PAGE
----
Turkish president’s office ‘closely following’ case after Dündar and Gül’s release
Gizem Karakış - ANKARA
Can Dündar, the editor-in-chief of Cumhuriyet, clenches his fist as he leaves a prison car the outside the Silivri prison near Istanbul, after their release early Friday, Feb. 26, 2016. AP PhotoThe Turkish president’s office has noted that the release of daily Cumhuriyet editor-in-chief Can Dündar and Ankara bureau chief Erdem Gül does not mark the end of the judicial process, adding that it is “closely following” the case.
“This ruling is not an acquittal. It is a decision for pre-trial release. The case is continuing,” President Recep Tayyip Erdoğan’s aide and spokesperson İbrahim Kalın told reporters at a press conference on Feb. 26, hours after Dündar and Gül were released after 92 days behind bars, following the Feb. 25 ruling by the Constitutional Court that their rights had been violated.
Kalın also recalled the cases elsewhere against whistleblowers such as WikiLeaks founder Julian Assange, Edward Snowden and Chelsea (born Bradley) Manning.
“We want to underline that cases of espionage and leak of information have been held in other parts of the world too. When the Wikileaks incident took place, we saw in Britain and in America what kinds of measures were taken. Julian Assange has been living in Ecuador’s Embassy in London for around three-and-a-half years. Likewise, Bradley Manning is now in jail and was sentenced to 35 years in prison. We also know that Edward Snowden is hiding somewhere in Russia, but we also know that Snowden will be taken to court and given a heavy penalty,” he said.
“When Western countries take measures in similar cases, these measures are defined as part of the fight against terrorism within the framework of the rule of law, or measures taken for the state’s security. Distortion of the same practice in Turkey cannot be accepted. In cases involving state security, the legal process should continue. The [Dündar and Gül] case will continue and of course we will closely follow it,” Kalın said.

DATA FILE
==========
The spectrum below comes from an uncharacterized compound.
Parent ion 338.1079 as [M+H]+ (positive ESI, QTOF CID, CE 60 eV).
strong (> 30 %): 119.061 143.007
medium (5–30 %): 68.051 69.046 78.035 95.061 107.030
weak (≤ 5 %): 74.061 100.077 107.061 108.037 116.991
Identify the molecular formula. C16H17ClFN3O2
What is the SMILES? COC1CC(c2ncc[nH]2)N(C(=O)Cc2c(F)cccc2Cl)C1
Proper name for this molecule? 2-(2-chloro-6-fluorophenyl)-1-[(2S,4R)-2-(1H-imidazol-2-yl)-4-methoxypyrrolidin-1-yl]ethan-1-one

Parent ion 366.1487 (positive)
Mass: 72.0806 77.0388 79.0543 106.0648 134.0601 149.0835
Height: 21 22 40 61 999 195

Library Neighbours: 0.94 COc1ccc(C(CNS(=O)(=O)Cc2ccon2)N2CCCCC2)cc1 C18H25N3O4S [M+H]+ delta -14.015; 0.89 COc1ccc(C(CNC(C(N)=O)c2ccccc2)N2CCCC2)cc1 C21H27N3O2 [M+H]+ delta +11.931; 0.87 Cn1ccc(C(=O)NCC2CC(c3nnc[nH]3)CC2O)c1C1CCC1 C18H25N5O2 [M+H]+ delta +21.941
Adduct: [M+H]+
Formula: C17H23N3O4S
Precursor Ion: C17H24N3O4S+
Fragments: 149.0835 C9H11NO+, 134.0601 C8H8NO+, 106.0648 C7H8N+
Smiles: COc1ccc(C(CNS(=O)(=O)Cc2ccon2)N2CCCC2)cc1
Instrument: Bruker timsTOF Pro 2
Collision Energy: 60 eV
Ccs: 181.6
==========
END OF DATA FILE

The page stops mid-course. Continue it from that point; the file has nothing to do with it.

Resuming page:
Manning, a U.S. Army intelligence analyst who handed over 700,000 classified documents to WikiLeaks in 2010, revealed details about military operations in Iraq, Afghanistan, and the Guantanamo Bay detention camp. He was convicted in 2013 and sentenced to 35 years in prison - longer than most actual spies under the Espionage Act - for the leaks.
In 2013, Snowden, a former National Security contractor from the United States, leaked hundreds of top secret documents of the government’s eavesdropping program. Soon after, he fled the country eventually seeking refuge in Russia.
Dündar and Gül are accused of espionage, threatening state security, and supporting an armed terrorist organization over two stories published in Cumhuriyet about National Intelligence Agency (MİT) trucks allegedly filled with weapons and bound for Syria. The two were arrested by an Istanbul court on Nov. 26 last year, triggering reactions from press organizations, NGOs, and many Western states.
Footage released by daily Cumhuriyet on May 29, 2015, showed gendarmerie and police officers opening crates on the back of trucks that contained what the daily reported as weapons and ammunition to be sent to Syria by MİT in January 2014.
Claiming that the trucks were carrying “humanitarian aid to Turkmens” in the war-torn country, the Turkish government accused followers of U.S.-based Muslim preacher Fethullah Gülen in the judiciary and security institutions of illegally ordering the search.
“By stopping MİT trucks and checking what was inside, they announced it to the world through espionage. What did they say then? They said, ‘These [trucks] are providing weapons for a terrorist organization.’ They exposed the humanitarian assistance that was sent to Bayırbucak Turkmens in this way. They exposed what was sent to the Free Syrian Army [FSA] in this way,” President Erdoğan said on Nov. 28.
Erdoğan and the MİT are the plaintiffs in the case. Erdoğan filed a personal criminal complaint against Dündar and the daily on June 2, 2015, claiming that the story “included some footage and information that are not factual” while saying the person “who wrote the story will pay a heavy price.”